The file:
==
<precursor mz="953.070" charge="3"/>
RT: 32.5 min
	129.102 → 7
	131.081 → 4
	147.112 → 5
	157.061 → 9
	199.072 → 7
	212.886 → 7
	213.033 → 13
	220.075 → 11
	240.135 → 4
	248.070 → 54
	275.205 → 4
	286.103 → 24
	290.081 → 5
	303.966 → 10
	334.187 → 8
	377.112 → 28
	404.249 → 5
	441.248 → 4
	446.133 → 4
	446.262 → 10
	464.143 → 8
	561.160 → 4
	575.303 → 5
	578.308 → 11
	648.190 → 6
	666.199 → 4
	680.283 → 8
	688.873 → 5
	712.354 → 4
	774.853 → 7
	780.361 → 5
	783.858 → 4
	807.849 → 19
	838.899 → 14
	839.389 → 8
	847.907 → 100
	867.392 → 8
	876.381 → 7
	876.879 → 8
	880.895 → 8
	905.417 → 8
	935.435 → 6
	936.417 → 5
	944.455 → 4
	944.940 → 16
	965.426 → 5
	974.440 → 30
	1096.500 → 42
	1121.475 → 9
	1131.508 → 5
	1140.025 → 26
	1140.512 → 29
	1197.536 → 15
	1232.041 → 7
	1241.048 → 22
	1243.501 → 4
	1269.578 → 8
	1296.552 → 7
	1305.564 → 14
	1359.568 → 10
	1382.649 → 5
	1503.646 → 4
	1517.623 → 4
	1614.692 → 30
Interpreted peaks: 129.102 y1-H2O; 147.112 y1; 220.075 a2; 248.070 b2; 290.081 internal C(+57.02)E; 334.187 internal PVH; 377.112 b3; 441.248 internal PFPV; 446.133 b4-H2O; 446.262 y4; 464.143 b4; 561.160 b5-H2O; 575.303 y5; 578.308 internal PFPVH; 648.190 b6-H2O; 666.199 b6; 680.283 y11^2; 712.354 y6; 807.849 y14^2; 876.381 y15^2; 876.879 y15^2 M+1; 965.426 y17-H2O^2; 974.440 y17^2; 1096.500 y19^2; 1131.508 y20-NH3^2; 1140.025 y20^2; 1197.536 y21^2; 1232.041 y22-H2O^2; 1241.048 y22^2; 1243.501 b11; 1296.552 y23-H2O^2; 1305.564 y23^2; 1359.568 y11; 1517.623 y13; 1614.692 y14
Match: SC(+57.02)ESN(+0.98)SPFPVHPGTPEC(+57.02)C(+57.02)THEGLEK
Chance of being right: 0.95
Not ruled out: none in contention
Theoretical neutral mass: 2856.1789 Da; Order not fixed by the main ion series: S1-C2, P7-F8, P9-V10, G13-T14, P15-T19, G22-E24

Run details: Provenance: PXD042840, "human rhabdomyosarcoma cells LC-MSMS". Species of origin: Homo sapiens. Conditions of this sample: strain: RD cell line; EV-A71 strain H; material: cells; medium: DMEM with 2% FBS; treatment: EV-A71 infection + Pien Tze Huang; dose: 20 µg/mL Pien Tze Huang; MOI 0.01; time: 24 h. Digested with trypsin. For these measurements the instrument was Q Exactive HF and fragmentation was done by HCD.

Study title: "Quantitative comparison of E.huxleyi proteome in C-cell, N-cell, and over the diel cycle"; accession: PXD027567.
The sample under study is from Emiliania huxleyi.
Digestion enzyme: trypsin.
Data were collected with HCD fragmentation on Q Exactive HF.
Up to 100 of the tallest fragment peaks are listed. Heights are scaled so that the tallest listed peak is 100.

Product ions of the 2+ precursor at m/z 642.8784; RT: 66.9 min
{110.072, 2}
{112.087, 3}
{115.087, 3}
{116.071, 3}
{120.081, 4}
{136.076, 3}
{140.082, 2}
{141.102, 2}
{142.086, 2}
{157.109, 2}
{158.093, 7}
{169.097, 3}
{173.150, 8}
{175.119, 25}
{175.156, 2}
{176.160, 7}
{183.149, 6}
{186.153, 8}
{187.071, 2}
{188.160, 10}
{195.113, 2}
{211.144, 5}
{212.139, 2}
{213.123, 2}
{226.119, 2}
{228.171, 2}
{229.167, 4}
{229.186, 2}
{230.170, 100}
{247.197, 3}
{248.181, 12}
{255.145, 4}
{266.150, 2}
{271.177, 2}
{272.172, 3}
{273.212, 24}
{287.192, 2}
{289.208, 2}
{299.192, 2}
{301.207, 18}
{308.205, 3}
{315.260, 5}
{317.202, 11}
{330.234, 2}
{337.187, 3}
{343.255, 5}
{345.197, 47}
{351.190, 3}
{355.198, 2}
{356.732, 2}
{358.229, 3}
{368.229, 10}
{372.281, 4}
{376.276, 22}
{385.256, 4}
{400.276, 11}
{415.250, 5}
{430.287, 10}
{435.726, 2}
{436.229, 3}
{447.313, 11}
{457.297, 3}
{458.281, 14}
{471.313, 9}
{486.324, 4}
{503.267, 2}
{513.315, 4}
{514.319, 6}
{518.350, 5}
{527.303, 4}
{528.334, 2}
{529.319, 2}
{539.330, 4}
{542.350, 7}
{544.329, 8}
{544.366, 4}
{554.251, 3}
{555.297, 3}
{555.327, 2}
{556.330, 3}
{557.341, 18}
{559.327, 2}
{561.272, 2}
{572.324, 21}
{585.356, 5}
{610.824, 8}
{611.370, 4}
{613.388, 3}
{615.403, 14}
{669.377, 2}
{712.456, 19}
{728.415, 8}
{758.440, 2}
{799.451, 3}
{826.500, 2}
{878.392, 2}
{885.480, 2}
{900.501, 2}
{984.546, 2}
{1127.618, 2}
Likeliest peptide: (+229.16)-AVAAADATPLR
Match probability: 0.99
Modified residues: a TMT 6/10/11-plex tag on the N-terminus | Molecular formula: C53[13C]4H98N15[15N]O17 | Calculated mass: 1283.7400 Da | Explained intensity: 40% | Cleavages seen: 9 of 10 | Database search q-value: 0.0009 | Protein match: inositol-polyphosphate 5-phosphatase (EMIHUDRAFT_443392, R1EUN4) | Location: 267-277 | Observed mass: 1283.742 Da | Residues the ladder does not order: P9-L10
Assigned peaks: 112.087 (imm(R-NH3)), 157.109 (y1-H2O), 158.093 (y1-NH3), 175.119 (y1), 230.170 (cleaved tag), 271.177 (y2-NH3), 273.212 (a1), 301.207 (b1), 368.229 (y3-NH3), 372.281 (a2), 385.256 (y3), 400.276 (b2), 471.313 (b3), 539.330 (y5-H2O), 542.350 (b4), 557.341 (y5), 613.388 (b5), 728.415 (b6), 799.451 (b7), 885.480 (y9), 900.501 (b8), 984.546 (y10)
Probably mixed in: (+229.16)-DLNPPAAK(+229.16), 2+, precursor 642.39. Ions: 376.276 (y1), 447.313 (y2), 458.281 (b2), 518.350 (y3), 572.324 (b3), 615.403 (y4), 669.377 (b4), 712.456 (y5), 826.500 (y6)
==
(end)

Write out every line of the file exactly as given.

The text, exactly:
<precursor mz="953.070" charge="3"/>
RT: 32.5 min
	129.102 → 7
	131.081 → 4
	147.112 → 5
	157.061 → 9
	199.072 → 7
	212.886 → 7
	213.033 → 13
	220.075 → 11
	240.135 → 4
	248.070 → 54
	275.205 → 4
	286.103 → 24
	290.081 → 5
	303.966 → 10
	334.187 → 8
	377.112 → 28
	404.249 → 5
	441.248 → 4
	446.133 → 4
	446.262 → 10
	464.143 → 8
	561.160 → 4
	575.303 → 5
	578.308 → 11
	648.190 → 6
	666.199 → 4
	680.283 → 8
	688.873 → 5
	712.354 → 4
	774.853 → 7
	780.361 → 5
	783.858 → 4
	807.849 → 19
	838.899 → 14
	839.389 → 8
	847.907 → 100
	867.392 → 8
	876.381 → 7
	876.879 → 8
	880.895 → 8
	905.417 → 8
	935.435 → 6
	936.417 → 5
	944.455 → 4
	944.940 → 16
	965.426 → 5
	974.440 → 30
	1096.500 → 42
	1121.475 → 9
	1131.508 → 5
	1140.025 → 26
	1140.512 → 29
	1197.536 → 15
	1232.041 → 7
	1241.048 → 22
	1243.501 → 4
	1269.578 → 8
	1296.552 → 7
	1305.564 → 14
	1359.568 → 10
	1382.649 → 5
	1503.646 → 4
	1517.623 → 4
	1614.692 → 30
Interpreted peaks: 129.102 y1-H2O; 147.112 y1; 220.075 a2; 248.070 b2; 290.081 internal C(+57.02)E; 334.187 internal PVH; 377.112 b3; 441.248 internal PFPV; 446.133 b4-H2O; 446.262 y4; 464.143 b4; 561.160 b5-H2O; 575.303 y5; 578.308 internal PFPVH; 648.190 b6-H2O; 666.199 b6; 680.283 y11^2; 712.354 y6; 807.849 y14^2; 876.381 y15^2; 876.879 y15^2 M+1; 965.426 y17-H2O^2; 974.440 y17^2; 1096.500 y19^2; 1131.508 y20-NH3^2; 1140.025 y20^2; 1197.536 y21^2; 1232.041 y22-H2O^2; 1241.048 y22^2; 1243.501 b11; 1296.552 y23-H2O^2; 1305.564 y23^2; 1359.568 y11; 1517.623 y13; 1614.692 y14
Match: SC(+57.02)ESN(+0.98)SPFPVHPGTPEC(+57.02)C(+57.02)THEGLEK
Chance of being right: 0.95
Not ruled out: none in contention
Theoretical neutral mass: 2856.1789 Da; Order not fixed by the main ion series: S1-C2, P7-F8, P9-V10, G13-T14, P15-T19, G22-E24

Run details: Provenance: PXD042840, "human rhabdomyosarcoma cells LC-MSMS". Species of origin: Homo sapiens. Conditions of this sample: strain: RD cell line; EV-A71 strain H; material: cells; medium: DMEM with 2% FBS; treatment: EV-A71 infection + Pien Tze Huang; dose: 20 µg/mL Pien Tze Huang; MOI 0.01; time: 24 h. Digested with trypsin. For these measurements the instrument was Q Exactive HF and fragmentation was done by HCD.

Study title: "Quantitative comparison of E.huxleyi proteome in C-cell, N-cell, and over the diel cycle"; accession: PXD027567.
The sample under study is from Emiliania huxleyi.
Digestion enzyme: trypsin.
Data were collected with HCD fragmentation on Q Exactive HF.
Up to 100 of the tallest fragment peaks are listed. Heights are scaled so that the tallest listed peak is 100.

Product ions of the 2+ precursor at m/z 642.8784; RT: 66.9 min
{110.072, 2}
{112.087, 3}
{115.087, 3}
{116.071, 3}
{120.081, 4}
{136.076, 3}
{140.082, 2}
{141.102, 2}
{142.086, 2}
{157.109, 2}
{158.093, 7}
{169.097, 3}
{173.150, 8}
{175.119, 25}
{175.156, 2}
{176.160, 7}
{183.149, 6}
{186.153, 8}
{187.071, 2}
{188.160, 10}
{195.113, 2}
{211.144, 5}
{212.139, 2}
{213.123, 2}
{226.119, 2}
{228.171, 2}
{229.167, 4}
{229.186, 2}
{230.170, 100}
{247.197, 3}
{248.181, 12}
{255.145, 4}
{266.150, 2}
{271.177, 2}
{272.172, 3}
{273.212, 24}
{287.192, 2}
{289.208, 2}
{299.192, 2}
{301.207, 18}
{308.205, 3}
{315.260, 5}
{317.202, 11}
{330.234, 2}
{337.187, 3}
{343.255, 5}
{345.197, 47}
{351.190, 3}
{355.198, 2}
{356.732, 2}
{358.229, 3}
{368.229, 10}
{372.281, 4}
{376.276, 22}
{385.256, 4}
{400.276, 11}
{415.250, 5}
{430.287, 10}
{435.726, 2}
{436.229, 3}
{447.313, 11}
{457.297, 3}
{458.281, 14}
{471.313, 9}
{486.324, 4}
{503.267, 2}
{513.315, 4}
{514.319, 6}
{518.350, 5}
{527.303, 4}
{528.334, 2}
{529.319, 2}
{539.330, 4}
{542.350, 7}
{544.329, 8}
{544.366, 4}
{554.251, 3}
{555.297, 3}
{555.327, 2}
{556.330, 3}
{557.341, 18}
{559.327, 2}
{561.272, 2}
{572.324, 21}
{585.356, 5}
{610.824, 8}
{611.370, 4}
{613.388, 3}
{615.403, 14}
{669.377, 2}
{712.456, 19}
{728.415, 8}
{758.440, 2}
{799.451, 3}
{826.500, 2}
{878.392, 2}
{885.480, 2}
{900.501, 2}
{984.546, 2}
{1127.618, 2}
Likeliest peptide: (+229.16)-AVAAADATPLR
Match probability: 0.99
Modified residues: a TMT 6/10/11-plex tag on the N-terminus | Molecular formula: C53[13C]4H98N15[15N]O17 | Calculated mass: 1283.7400 Da | Explained intensity: 40% | Cleavages seen: 9 of 10 | Database search q-value: 0.0009 | Protein match: inositol-polyphosphate 5-phosphatase (EMIHUDRAFT_443392, R1EUN4) | Location: 267-277 | Observed mass: 1283.742 Da | Residues the ladder does not order: P9-L10
Assigned peaks: 112.087 (imm(R-NH3)), 157.109 (y1-H2O), 158.093 (y1-NH3), 175.119 (y1), 230.170 (cleaved tag), 271.177 (y2-NH3), 273.212 (a1), 301.207 (b1), 368.229 (y3-NH3), 372.281 (a2), 385.256 (y3), 400.276 (b2), 471.313 (b3), 539.330 (y5-H2O), 542.350 (b4), 557.341 (y5), 613.388 (b5), 728.415 (b6), 799.451 (b7), 885.480 (y9), 900.501 (b8), 984.546 (y10)
Probably mixed in: (+229.16)-DLNPPAAK(+229.16), 2+, precursor 642.39. Ions: 376.276 (y1), 447.313 (y2), 458.281 (b2), 518.350 (y3), 572.324 (b3), 615.403 (y4), 669.377 (b4), 712.456 (y5), 826.500 (y6)